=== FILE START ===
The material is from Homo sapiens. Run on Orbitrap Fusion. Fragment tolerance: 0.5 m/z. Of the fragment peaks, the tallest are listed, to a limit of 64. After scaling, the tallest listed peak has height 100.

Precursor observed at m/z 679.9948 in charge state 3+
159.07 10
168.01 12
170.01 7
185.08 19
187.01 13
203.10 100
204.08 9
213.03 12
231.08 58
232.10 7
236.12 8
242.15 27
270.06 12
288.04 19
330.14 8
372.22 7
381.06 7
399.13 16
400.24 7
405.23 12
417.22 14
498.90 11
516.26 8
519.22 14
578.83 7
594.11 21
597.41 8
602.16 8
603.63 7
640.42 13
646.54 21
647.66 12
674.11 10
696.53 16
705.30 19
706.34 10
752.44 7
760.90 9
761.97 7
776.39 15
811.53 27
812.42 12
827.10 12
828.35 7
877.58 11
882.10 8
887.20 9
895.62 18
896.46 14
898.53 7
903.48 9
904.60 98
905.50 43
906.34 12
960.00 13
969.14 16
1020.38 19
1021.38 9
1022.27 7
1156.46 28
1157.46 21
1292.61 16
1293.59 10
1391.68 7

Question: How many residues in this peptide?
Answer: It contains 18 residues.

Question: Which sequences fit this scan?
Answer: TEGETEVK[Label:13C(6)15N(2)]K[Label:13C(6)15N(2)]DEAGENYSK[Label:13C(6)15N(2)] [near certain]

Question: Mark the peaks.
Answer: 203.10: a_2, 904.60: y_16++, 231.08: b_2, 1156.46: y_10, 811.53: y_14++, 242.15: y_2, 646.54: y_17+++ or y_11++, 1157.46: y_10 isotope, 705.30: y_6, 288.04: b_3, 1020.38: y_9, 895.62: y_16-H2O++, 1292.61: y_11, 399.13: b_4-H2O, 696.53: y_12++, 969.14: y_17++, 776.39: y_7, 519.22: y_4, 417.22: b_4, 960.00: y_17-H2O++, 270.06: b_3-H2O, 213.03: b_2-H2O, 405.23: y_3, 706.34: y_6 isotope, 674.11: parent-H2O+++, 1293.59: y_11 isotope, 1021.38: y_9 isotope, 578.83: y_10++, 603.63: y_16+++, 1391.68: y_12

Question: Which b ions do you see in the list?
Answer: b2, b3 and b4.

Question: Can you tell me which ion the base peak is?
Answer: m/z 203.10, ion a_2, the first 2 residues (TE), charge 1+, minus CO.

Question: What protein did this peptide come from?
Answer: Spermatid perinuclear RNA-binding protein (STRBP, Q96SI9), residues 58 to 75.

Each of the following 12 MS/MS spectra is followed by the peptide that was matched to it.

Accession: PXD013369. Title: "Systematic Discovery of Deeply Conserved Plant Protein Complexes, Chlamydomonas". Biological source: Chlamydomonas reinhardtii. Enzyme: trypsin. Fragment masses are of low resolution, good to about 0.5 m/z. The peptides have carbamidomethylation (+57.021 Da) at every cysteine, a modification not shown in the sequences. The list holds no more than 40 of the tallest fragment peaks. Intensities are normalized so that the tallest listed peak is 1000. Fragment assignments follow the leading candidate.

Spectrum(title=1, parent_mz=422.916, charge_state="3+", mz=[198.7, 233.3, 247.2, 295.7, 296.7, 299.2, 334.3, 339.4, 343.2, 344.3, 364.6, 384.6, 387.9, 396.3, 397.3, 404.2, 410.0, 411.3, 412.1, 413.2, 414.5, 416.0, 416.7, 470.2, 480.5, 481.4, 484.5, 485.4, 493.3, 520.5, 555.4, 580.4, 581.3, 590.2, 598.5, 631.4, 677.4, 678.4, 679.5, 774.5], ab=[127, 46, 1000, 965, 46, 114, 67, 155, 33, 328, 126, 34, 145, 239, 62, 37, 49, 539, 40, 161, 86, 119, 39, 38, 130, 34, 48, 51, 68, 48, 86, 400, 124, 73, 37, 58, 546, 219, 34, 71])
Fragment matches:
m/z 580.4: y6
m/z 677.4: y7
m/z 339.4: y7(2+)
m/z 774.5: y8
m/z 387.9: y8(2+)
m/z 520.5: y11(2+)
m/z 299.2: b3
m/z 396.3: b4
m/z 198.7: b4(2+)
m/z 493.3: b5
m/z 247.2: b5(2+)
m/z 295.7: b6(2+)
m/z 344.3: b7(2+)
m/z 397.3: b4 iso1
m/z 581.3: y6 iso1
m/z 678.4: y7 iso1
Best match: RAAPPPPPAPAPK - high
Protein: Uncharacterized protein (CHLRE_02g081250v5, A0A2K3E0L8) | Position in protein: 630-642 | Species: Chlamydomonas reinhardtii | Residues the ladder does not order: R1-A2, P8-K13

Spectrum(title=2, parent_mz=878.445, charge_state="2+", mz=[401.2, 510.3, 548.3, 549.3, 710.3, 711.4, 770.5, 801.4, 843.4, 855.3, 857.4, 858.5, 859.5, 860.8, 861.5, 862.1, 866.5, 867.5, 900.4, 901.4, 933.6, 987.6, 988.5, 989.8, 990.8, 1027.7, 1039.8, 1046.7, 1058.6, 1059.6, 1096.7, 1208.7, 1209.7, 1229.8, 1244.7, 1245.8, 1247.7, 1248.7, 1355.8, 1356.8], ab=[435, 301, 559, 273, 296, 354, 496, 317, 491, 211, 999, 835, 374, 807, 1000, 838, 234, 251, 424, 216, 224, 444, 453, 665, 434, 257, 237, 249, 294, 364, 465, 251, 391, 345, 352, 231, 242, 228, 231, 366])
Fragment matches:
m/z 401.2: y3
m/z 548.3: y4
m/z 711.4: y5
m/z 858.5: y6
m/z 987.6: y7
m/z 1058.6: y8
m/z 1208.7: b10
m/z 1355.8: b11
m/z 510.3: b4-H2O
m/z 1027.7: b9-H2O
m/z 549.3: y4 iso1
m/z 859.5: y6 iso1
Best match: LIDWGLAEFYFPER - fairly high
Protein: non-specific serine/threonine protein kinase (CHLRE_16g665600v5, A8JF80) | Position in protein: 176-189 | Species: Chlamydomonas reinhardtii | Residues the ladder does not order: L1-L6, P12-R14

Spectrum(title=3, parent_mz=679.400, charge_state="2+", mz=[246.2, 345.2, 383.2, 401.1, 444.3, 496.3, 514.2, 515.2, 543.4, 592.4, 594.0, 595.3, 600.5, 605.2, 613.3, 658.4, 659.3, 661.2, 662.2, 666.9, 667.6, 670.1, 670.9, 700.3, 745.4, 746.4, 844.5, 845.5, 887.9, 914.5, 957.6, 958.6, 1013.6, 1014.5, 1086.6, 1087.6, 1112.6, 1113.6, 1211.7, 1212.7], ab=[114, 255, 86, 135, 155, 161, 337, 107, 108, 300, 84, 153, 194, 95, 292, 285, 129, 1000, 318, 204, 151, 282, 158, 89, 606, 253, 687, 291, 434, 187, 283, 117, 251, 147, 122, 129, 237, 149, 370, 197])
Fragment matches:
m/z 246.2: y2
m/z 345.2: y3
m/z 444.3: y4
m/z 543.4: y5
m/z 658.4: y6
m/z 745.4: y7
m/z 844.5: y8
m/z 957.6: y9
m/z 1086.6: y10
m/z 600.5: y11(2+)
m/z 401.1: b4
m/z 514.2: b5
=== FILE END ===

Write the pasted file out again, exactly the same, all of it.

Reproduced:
The material is from Homo sapiens. Run on Orbitrap Fusion. Fragment tolerance: 0.5 m/z. Of the fragment peaks, the tallest are listed, to a limit of 64. After scaling, the tallest listed peak has height 100.

Precursor observed at m/z 679.9948 in charge state 3+
159.07 10
168.01 12
170.01 7
185.08 19
187.01 13
203.10 100
204.08 9
213.03 12
231.08 58
232.10 7
236.12 8
242.15 27
270.06 12
288.04 19
330.14 8
372.22 7
381.06 7
399.13 16
400.24 7
405.23 12
417.22 14
498.90 11
516.26 8
519.22 14
578.83 7
594.11 21
597.41 8
602.16 8
603.63 7
640.42 13
646.54 21
647.66 12
674.11 10
696.53 16
705.30 19
706.34 10
752.44 7
760.90 9
761.97 7
776.39 15
811.53 27
812.42 12
827.10 12
828.35 7
877.58 11
882.10 8
887.20 9
895.62 18
896.46 14
898.53 7
903.48 9
904.60 98
905.50 43
906.34 12
960.00 13
969.14 16
1020.38 19
1021.38 9
1022.27 7
1156.46 28
1157.46 21
1292.61 16
1293.59 10
1391.68 7

Question: How many residues in this peptide?
Answer: It contains 18 residues.

Question: Which sequences fit this scan?
Answer: TEGETEVK[Label:13C(6)15N(2)]K[Label:13C(6)15N(2)]DEAGENYSK[Label:13C(6)15N(2)] [near certain]

Question: Mark the peaks.
Answer: 203.10: a_2, 904.60: y_16++, 231.08: b_2, 1156.46: y_10, 811.53: y_14++, 242.15: y_2, 646.54: y_17+++ or y_11++, 1157.46: y_10 isotope, 705.30: y_6, 288.04: b_3, 1020.38: y_9, 895.62: y_16-H2O++, 1292.61: y_11, 399.13: b_4-H2O, 696.53: y_12++, 969.14: y_17++, 776.39: y_7, 519.22: y_4, 417.22: b_4, 960.00: y_17-H2O++, 270.06: b_3-H2O, 213.03: b_2-H2O, 405.23: y_3, 706.34: y_6 isotope, 674.11: parent-H2O+++, 1293.59: y_11 isotope, 1021.38: y_9 isotope, 578.83: y_10++, 603.63: y_16+++, 1391.68: y_12

Question: Which b ions do you see in the list?
Answer: b2, b3 and b4.

Question: Can you tell me which ion the base peak is?
Answer: m/z 203.10, ion a_2, the first 2 residues (TE), charge 1+, minus CO.

Question: What protein did this peptide come from?
Answer: Spermatid perinuclear RNA-binding protein (STRBP, Q96SI9), residues 58 to 75.

Each of the following 12 MS/MS spectra is followed by the peptide that was matched to it.

Accession: PXD013369. Title: "Systematic Discovery of Deeply Conserved Plant Protein Complexes, Chlamydomonas". Biological source: Chlamydomonas reinhardtii. Enzyme: trypsin. Fragment masses are of low resolution, good to about 0.5 m/z. The peptides have carbamidomethylation (+57.021 Da) at every cysteine, a modification not shown in the sequences. The list holds no more than 40 of the tallest fragment peaks. Intensities are normalized so that the tallest listed peak is 1000. Fragment assignments follow the leading candidate.

Spectrum(title=1, parent_mz=422.916, charge_state="3+", mz=[198.7, 233.3, 247.2, 295.7, 296.7, 299.2, 334.3, 339.4, 343.2, 344.3, 364.6, 384.6, 387.9, 396.3, 397.3, 404.2, 410.0, 411.3, 412.1, 413.2, 414.5, 416.0, 416.7, 470.2, 480.5, 481.4, 484.5, 485.4, 493.3, 520.5, 555.4, 580.4, 581.3, 590.2, 598.5, 631.4, 677.4, 678.4, 679.5, 774.5], ab=[127, 46, 1000, 965, 46, 114, 67, 155, 33, 328, 126, 34, 145, 239, 62, 37, 49, 539, 40, 161, 86, 119, 39, 38, 130, 34, 48, 51, 68, 48, 86, 400, 124, 73, 37, 58, 546, 219, 34, 71])
Fragment matches:
m/z 580.4: y6
m/z 677.4: y7
m/z 339.4: y7(2+)
m/z 774.5: y8
m/z 387.9: y8(2+)
m/z 520.5: y11(2+)
m/z 299.2: b3
m/z 396.3: b4
m/z 198.7: b4(2+)
m/z 493.3: b5
m/z 247.2: b5(2+)
m/z 295.7: b6(2+)
m/z 344.3: b7(2+)
m/z 397.3: b4 iso1
m/z 581.3: y6 iso1
m/z 678.4: y7 iso1
Best match: RAAPPPPPAPAPK - high
Protein: Uncharacterized protein (CHLRE_02g081250v5, A0A2K3E0L8) | Position in protein: 630-642 | Species: Chlamydomonas reinhardtii | Residues the ladder does not order: R1-A2, P8-K13

Spectrum(title=2, parent_mz=878.445, charge_state="2+", mz=[401.2, 510.3, 548.3, 549.3, 710.3, 711.4, 770.5, 801.4, 843.4, 855.3, 857.4, 858.5, 859.5, 860.8, 861.5, 862.1, 866.5, 867.5, 900.4, 901.4, 933.6, 987.6, 988.5, 989.8, 990.8, 1027.7, 1039.8, 1046.7, 1058.6, 1059.6, 1096.7, 1208.7, 1209.7, 1229.8, 1244.7, 1245.8, 1247.7, 1248.7, 1355.8, 1356.8], ab=[435, 301, 559, 273, 296, 354, 496, 317, 491, 211, 999, 835, 374, 807, 1000, 838, 234, 251, 424, 216, 224, 444, 453, 665, 434, 257, 237, 249, 294, 364, 465, 251, 391, 345, 352, 231, 242, 228, 231, 366])
Fragment matches:
m/z 401.2: y3
m/z 548.3: y4
m/z 711.4: y5
m/z 858.5: y6
m/z 987.6: y7
m/z 1058.6: y8
m/z 1208.7: b10
m/z 1355.8: b11
m/z 510.3: b4-H2O
m/z 1027.7: b9-H2O
m/z 549.3: y4 iso1
m/z 859.5: y6 iso1
Best match: LIDWGLAEFYFPER - fairly high
Protein: non-specific serine/threonine protein kinase (CHLRE_16g665600v5, A8JF80) | Position in protein: 176-189 | Species: Chlamydomonas reinhardtii | Residues the ladder does not order: L1-L6, P12-R14

Spectrum(title=3, parent_mz=679.400, charge_state="2+", mz=[246.2, 345.2, 383.2, 401.1, 444.3, 496.3, 514.2, 515.2, 543.4, 592.4, 594.0, 595.3, 600.5, 605.2, 613.3, 658.4, 659.3, 661.2, 662.2, 666.9, 667.6, 670.1, 670.9, 700.3, 745.4, 746.4, 844.5, 845.5, 887.9, 914.5, 957.6, 958.6, 1013.6, 1014.5, 1086.6, 1087.6, 1112.6, 1113.6, 1211.7, 1212.7], ab=[114, 255, 86, 135, 155, 161, 337, 107, 108, 300, 84, 153, 194, 95, 292, 285, 129, 1000, 318, 204, 151, 282, 158, 89, 606, 253, 687, 291, 434, 187, 283, 117, 251, 147, 122, 129, 237, 149, 370, 197])
Fragment matches:
m/z 246.2: y2
m/z 345.2: y3
m/z 444.3: y4
m/z 543.4: y5
m/z 658.4: y6
m/z 745.4: y7
m/z 844.5: y8
m/z 957.6: y9
m/z 1086.6: y10
m/z 600.5: y11(2+)
m/z 401.1: b4
m/z 514.2: b5